Annual Report | Published September 2022
Financing the UN Development System: Joint Responsibilities in a World of Disarray (2022)

More than ever, global challenges require a renewed and effective multilateral response. While many crises can be turned around, they cannot be solved by isolated or unilateral efforts. Thus, the need for global investment represents both a response to existential risk and an opportunity for shared prosperity. For the second year in a row, the world is no longer making progress on the Sustainable Development Goals (SDGs).1 In 2020, lockdowns imposed to limit the spread of COVID-19 pushed 166 countries into recession. At the same time, the global response to the pandemic depleted fiscal space in many countries, exacerbated by surging inflationary pressures and the conflict in Ukraine, which has set off additional shocks in terms of rising global commodity prices. As a result, an estimated 70 million additional people are living in extreme poverty compared to pre-pandemic levels.

In a world of disarray, we need to understand both the current situation and the strategic choices that lie ahead. With this in mind, the 2022 Financing the UN Development System report once again provides an overview on how United Nations resources are generated, allocated and used. It also provides a marketplace of ideas for a wide range of authors from international financial institutions, the UN system and academia, allowing them to share their perspectives on ensuring adequate financing and how funding quality can enable innovation and acceleration, all with the aim of realising the SDGs, preventing conflict, and meeting humanitarian and planetary needs.

Current international finance trends for pledge targets, actual expenditure and lending strategies show that ODA demand priorities are rapidly outstripping the supply of funds. A system refresh is therefore needed to break the cycle of deferred spending on human capital, sustainable infrastructure and nature. At the national level, countries need to create fiscal space through improved revenue mobilisation, spending efficiency, debt management and transparency. At an international level, multilateral cooperation – including debt service relief, debt restructuring, fresh financing and enhanced financial resilience – is urgently needed to provide additional liquidity.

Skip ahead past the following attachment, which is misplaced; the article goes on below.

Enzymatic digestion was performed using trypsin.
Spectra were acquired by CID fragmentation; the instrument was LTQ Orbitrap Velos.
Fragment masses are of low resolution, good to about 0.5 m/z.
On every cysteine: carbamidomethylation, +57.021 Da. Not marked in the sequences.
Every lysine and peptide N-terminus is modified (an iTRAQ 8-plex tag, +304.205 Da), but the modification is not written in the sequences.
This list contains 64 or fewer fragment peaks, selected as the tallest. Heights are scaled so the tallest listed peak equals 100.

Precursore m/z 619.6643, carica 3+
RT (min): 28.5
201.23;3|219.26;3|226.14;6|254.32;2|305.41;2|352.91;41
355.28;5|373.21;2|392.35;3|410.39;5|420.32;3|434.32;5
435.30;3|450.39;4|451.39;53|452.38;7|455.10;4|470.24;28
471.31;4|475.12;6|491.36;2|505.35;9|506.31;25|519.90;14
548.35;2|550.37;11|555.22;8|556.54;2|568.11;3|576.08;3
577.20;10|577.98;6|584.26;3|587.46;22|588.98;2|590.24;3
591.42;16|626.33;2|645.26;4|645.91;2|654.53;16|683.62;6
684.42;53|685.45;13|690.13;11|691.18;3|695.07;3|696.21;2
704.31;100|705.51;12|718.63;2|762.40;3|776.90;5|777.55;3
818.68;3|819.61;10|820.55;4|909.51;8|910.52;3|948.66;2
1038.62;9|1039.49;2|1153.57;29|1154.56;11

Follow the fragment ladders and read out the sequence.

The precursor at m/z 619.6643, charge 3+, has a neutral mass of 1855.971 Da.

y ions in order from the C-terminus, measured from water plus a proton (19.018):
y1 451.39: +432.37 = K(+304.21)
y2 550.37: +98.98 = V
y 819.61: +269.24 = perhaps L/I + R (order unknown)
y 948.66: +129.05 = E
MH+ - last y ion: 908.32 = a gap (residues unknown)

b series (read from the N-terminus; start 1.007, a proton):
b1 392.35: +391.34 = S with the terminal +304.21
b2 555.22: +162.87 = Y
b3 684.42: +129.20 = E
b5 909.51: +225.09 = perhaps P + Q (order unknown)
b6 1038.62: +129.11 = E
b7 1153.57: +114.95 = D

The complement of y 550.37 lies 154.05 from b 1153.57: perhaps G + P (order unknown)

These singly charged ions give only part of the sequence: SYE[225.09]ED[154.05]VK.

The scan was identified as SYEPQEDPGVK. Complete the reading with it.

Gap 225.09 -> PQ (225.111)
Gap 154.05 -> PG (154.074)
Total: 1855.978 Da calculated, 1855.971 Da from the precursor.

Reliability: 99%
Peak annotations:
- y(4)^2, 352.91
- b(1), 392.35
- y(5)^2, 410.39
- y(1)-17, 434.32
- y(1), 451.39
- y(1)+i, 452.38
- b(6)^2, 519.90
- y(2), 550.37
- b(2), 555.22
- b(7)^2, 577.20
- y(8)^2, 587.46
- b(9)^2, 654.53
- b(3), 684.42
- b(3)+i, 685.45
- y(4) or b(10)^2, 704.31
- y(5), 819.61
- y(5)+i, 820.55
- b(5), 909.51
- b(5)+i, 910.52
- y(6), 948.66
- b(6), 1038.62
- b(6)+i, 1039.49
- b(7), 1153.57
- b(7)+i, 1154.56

In 2021, an estimated 44% of people below the poverty line were in countries on the World Bank’s fragile and conflict-affected situations list. To help turbo- charge implementation of the SDGs in these contexts, the United Nations require flexible and pooled funding platforms that can incentivize and facilitate integrated programming across the Humanitarian- Peace-Development Nexus, ensuring that multilateral response is comprehensive, relevant and effective. These mechanisms would enable UN entities to deploy their assets in a more coherent manner, including through sequencing and layering of interventions across different pillars and sectors.

Multilateral institutions, in particular those of the UN System, have seen a decline in the share of assessed and core funding which not only undermines its multilateral character but hampers its ability to rapidly address critical development needs, whether this be the impact of the pandemic or the food, fuel and finance crises emanating from the conflict in Ukraine. It also weakens the UN’s leadership role in helping countries get back on track towards the SDGs and stimulating accelerated action on climate change. Moreover, if core funding is critical for UN Agency mandates, pooled funding is critical for UN system coherence and a prerequisite for effective SDG financing.